URL: https://www.nature.com/articles/s41586-024-07354-8

The research was funded by the Arts and Humanities Research Council (AH/X002217/1).

 

Interdisciplinary Computational and Clinical Approaches at the Edge of Brain Research

We cordially invite you to the 3rd Symposium of the BU Interdisciplinary Neuroscience Research Centre on Wednesday, the 12th of June 2024, from 9:30-13:00 at the Inspire Lecture Theatre, Fusion Building (1st floor).

The symposium is entitled: “Interdisciplinary Computational and Clinical Approaches at the Edge of Brain Research”.

This third symposium revolves around contrasting computational and translational methodologies from a cross-disciplinary standpoint, leveraging synergies between BU and our collaborators in other universities and at the NHS. It is an opportunity for informal discussions on grant proposals and to explore shared interests with our external guests. The general schedule is as follows:

9:15. Welcome and coffee.

9:30. Keynote talk: Prof. Miguel Maravall, Sussex University.

10.20-10:40. Coffee and grants discussion.

10:40-11:40. Session I. Integrating Cognitive and Computational Neuroscience.

11.40 -12.00. Coffee and grants discussion.

12.00-13:00. Session II. Interdisciplinary Clinical Approaches & Concluding Remarks.

If you have any queries, please do not hesitate to contact Ellen Seiss, eseiss@bournemouth.ac.uk or Emili Balaguer-Ballester, eb-ballester@bournemouth.ac.uk.

Thank you very much, and we are looking forward to seeing you there.

Kind regards,

Ellen and Emili, on behalf of all of us.

 

 

 

 

Student numbers in the next decade

In contrast to recent student numbers intake across the country FT has published an article stating that, undergraduate numbers will see a rise in England in the next decade. [APRIL 7 2024. Looming rise in student numbers sparks calls for skills reform in England. Peter Foster and Anna Gross. © The Financial Times Limited 2013. All Rights Reserved].

Total numbers have a direct relation to several factors including but not limited to overseas students, and both financial and planning challenges faced by international students. Various geographical regions for example South and Southeast Asia are conventionally more leaning towards traditional degrees for example engineering and medicine. Particular interest in these degrees is stemmed by primary and secondary education systems, national skill gaps and more widely societal impacts. Despite, a brief decline in the numbers of international students a pattern in terms of various disciplines varies according to available data. In order to attract and sustain international student numbers core engineering and medical/ medicine degrees will remain significant centripetal force.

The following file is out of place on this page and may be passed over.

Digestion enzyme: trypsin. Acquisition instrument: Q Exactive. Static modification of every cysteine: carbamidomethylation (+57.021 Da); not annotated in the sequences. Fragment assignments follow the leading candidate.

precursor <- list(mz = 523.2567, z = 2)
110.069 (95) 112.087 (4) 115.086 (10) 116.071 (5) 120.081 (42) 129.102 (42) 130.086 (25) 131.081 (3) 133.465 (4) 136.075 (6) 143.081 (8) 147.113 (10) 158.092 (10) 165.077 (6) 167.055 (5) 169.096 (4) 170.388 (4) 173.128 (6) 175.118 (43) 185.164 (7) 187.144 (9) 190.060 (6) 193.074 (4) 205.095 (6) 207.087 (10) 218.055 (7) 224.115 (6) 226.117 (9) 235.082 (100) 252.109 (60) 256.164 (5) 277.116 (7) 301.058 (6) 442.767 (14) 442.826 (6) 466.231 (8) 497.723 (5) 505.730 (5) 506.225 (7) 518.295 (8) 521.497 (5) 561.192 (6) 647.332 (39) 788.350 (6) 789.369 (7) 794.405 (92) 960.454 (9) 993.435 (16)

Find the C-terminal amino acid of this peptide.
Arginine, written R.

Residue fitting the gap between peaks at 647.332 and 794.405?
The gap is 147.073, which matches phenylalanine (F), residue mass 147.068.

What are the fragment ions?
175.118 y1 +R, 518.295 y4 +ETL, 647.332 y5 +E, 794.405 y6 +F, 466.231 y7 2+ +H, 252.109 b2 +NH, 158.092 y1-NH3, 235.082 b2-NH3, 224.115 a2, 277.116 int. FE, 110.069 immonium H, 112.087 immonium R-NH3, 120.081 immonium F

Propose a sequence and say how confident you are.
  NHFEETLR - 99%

FT also reported that, this year universities will make a loss on each domestic student unless there is a change in fees policy [APRIL 7 2024. Looming rise in student numbers sparks calls for skills reform in England. Peter Foster and Anna Gross. © The Financial Times Limited 2013. All Rights Reserved]. In addition, a more diverse repositioning in terms of educational provisions is needed, such as strategic priorities for engineering & technology degrees, innovation in delivery models and methods of gradually but completely decoupling from textbooks taught system to a more flexible intuitive, research informed and practice-based education in partnership with industry which is fit for solving real world impact bearing problems. In turn safeguarding graduates’ future, placing their learning experience at the heart of education-research interface to guarantee higher levels of employability and job satisfaction.

HEIs are also facing a challenge in terms of financial sustainability as reported, the sector is struggling to recruit the higher-paying foreign students it relies on to subsidise lossmaking domestic places [FT 07 April 24]. A two-pronged approach would be needed to address these challenges. Firstly, repositioning in terms of facilities and resources to introduce, apply and integrate more state-of-the-art modelling and simulation techniques for practice, practical and experimental elements of teaching in engineering and technology degrees and initiating a phased transition from dependency on conventional hardware tools e.g. expensive machines to realise releasing economies of scale. Secondly, more robust, simpler and well understood parallels and transitioning pathways between HEIs and primary to higher secondary education are needed.

FT added that, “At the same time, government spending on skills will be 23 per cent below 2009—10 levels, according to analysis by the Institute for Fiscal Studies think-tank.” [APRIL 7 2024. Looming rise in student numbers sparks calls for skills reform in England. Peter Foster and Anna Gross. © The Financial Times Limited 2013. All Rights Reserved]. Collaborating closely with industrial partners and stakeholders’ skills gaps can be strategically prioritised for medium to long term needs, and educational provisions would need reshaping to integrate with research portfolio, UNSDGs, socio-economic, environmental impacts and relevant REF Unit of Assessment (UoA).